After passing the check point and entering the core zone, we headed to the area near the Pandharpauni Lake 2. Near the lake we stopped to observe a large sambar feeding at the edge of the forest, when suddenly we spotted the tigress, T‑7 Chota Tara, who had also seen the sambar and was starting to stalk it. The sambar eventually spotted the tigress and barked an alarm call and quickly disappeared into the forest. The tigress then started to walk on the forest road towards us. We kept driving ahead to keep our distance, then stop and watch as she approached. We spent the next ten minutes doing this with only one other jeep in attendance, which made it even more special. The tigress reached an area of tall grass near the lake and disappeared into it. We located to a parking area overlooking the lake hoping she would come to the water to drink, which she eventually did.

Tigress, T-7 Chota Tara Tigress, T‑7 Chota Tara, at the Pandharpauni Lake 2, Tadoba Range.

When the tigress finished drinking, she walked back into the tall grass. All the jeeps which had now gathered at the sighting departed to the opposite side of the grass area, in the hope she would emerge onto the road. We decided not to follow as there was too many jeeps, and it would be chaotic. Gaurav suggested we return to the area we first sighted the tigress, because when we first sighted her he had heard an alarm call a distance beyond. As we left the other jeeps, one other jeep decided to follow us. It was a wise move, because after driving about four hundred metres along the forest road we saw the large male tiger, T‑138 Mowgli, walking towards us. We quickly turned the jeep around and kept driving ahead to keep our distance, as we did with the tigress. We had a quality ten minutes with the male tiger before other jeeps started arriving. Very happy with the two sightings we decided to leave the area and go for our breakfast, after which we exited the park.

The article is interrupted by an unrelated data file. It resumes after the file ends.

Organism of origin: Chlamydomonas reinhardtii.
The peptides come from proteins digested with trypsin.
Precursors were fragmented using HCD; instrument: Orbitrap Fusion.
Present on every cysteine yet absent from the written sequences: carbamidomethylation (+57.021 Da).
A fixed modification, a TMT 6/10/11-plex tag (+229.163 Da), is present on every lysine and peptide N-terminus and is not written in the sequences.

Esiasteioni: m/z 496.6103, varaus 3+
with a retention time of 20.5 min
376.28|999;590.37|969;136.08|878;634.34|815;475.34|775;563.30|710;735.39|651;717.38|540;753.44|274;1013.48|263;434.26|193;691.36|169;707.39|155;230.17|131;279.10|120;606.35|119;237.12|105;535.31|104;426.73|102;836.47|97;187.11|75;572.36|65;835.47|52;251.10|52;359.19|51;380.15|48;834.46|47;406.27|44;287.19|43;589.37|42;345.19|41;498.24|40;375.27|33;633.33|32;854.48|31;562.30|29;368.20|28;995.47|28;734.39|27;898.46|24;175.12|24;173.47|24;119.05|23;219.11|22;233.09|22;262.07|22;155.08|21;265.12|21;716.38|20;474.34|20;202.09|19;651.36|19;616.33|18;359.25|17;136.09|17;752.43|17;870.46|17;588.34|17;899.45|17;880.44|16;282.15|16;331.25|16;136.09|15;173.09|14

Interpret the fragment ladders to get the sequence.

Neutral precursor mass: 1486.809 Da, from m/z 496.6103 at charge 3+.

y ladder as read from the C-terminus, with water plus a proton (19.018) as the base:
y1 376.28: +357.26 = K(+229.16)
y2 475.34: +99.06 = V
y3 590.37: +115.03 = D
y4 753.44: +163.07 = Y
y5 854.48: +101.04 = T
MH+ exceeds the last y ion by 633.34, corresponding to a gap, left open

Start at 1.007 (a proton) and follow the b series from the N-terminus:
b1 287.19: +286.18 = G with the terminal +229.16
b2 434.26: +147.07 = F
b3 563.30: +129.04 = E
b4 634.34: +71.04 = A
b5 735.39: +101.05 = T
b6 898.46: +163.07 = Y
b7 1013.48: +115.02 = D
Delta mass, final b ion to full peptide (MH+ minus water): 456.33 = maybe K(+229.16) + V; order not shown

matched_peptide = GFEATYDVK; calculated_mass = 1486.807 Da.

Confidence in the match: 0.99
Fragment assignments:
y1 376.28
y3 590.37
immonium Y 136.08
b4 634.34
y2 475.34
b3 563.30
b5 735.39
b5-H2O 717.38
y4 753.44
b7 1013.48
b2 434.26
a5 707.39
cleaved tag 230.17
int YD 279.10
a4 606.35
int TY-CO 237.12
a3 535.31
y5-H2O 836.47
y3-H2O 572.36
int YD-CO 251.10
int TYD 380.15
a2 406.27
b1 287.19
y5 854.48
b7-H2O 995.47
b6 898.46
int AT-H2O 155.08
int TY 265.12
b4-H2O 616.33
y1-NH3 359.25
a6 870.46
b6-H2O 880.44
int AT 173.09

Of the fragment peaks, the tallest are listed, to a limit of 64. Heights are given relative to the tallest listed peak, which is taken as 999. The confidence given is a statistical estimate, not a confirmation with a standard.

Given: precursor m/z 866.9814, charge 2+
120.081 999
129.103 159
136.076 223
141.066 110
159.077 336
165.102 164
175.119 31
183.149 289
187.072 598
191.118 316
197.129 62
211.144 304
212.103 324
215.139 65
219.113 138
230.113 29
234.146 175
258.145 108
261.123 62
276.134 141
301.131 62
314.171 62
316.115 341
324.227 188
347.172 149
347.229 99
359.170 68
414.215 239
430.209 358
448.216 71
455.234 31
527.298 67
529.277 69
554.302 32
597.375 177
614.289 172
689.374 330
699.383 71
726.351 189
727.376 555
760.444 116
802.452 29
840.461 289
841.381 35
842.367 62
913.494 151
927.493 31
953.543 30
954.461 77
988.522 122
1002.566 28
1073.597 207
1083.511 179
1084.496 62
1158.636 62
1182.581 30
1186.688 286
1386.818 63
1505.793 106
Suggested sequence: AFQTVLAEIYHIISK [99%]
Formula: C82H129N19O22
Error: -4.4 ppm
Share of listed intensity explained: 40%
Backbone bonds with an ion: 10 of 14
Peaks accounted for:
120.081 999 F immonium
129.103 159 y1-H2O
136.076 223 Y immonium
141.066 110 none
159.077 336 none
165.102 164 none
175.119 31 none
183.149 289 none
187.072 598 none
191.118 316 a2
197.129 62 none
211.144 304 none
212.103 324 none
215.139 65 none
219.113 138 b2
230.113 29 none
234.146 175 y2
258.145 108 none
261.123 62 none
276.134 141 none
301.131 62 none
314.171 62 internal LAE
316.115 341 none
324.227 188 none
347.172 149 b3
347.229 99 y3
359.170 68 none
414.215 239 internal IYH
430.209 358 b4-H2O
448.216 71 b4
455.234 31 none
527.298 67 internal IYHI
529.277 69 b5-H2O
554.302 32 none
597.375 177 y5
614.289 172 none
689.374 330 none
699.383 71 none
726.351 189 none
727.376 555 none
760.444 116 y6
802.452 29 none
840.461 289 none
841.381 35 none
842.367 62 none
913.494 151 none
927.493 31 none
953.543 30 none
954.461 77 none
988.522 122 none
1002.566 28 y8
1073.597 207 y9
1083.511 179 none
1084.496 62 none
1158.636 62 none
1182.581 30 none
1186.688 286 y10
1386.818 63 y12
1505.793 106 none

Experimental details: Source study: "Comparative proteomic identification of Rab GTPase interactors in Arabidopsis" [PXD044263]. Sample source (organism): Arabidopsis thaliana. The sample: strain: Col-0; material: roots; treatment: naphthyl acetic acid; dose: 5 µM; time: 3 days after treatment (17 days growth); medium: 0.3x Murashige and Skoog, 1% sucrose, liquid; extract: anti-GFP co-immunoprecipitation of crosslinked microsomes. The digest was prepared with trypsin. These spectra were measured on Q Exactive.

Afternoon safari, Junona Gate (buffer zone).

Junona Gate, Tadoba Jeeps waiting to enter the buffer zone through the Junona Gate.

We headed to an area our tracker had seen a tiger on her morning safari. The location was by a small river in a dense forested area. We heard some monkey alarm calls, so we parked‑up and waited. It was 41 °C and because we were next to a river it was very humid. We waited for over two hours, but the tiger, we assumed was sleeping did not appear. My wife and I were starting to get uncomfortable with the heat and humidity. If the tiger did appear, the dense vegetation would prevent a clear view of the animal, so we decided to make our way towards the exit. As we approached the exit we saw a group of jeeps parked on the forest road because they had seen a tiger entering the tall grass near the gate. We could only wait for five minutes as it was time to exit the park.

Saturday 20th ‑ Today we were leaving Tadoba and travelling back home. We left the lodge at 05:00 by private taxi to travel to Nagpur to catch our 09:10 IndiGo Airlines domestic flight to New Delhi. We arrived in new Delhi at 110:45 and waited around the airport till we could check‑in to our room at the Holiday Inn Express, Terminal 3. We had booked a room as we had a fourteen‑hour wait till our international flight.

Sunday 21st ‑ We departed New Delhi at 01:35 on a British Airways Boeing 787 bound for the U.K. We arrived in London Heathrow at 07:30 after an uneventful flight.

British Airways Boeing 787 Our British Airways Boeing 787 aircraft at London Heathrow after our overnight flight back from New Delhi.

Closing thoughts ‑ Though our outbound journey was a nightmare, it all paled into insignificance with the quality of tiger sightings we witnessed. For any future trips to India my wife and I decided to look at alternative modes of transport to get to the national parks. We opted for domestic flights over an overnight train (which we previously used), as it would theoretically cut‑down our travel time and maximise our time for more jeep safaris, but on our last two trips to India, this was not the case. More than once we had to rearrange flights because IndiGo had cancelled them, costing us more expense and missing jeep safaris which are non‑refundable. Transport by road, and if necessary by rail, are the alternatives we will have to consider for future visits.

Photographs from my trip can be viewed at: 2024 ‑ Tadoba, India.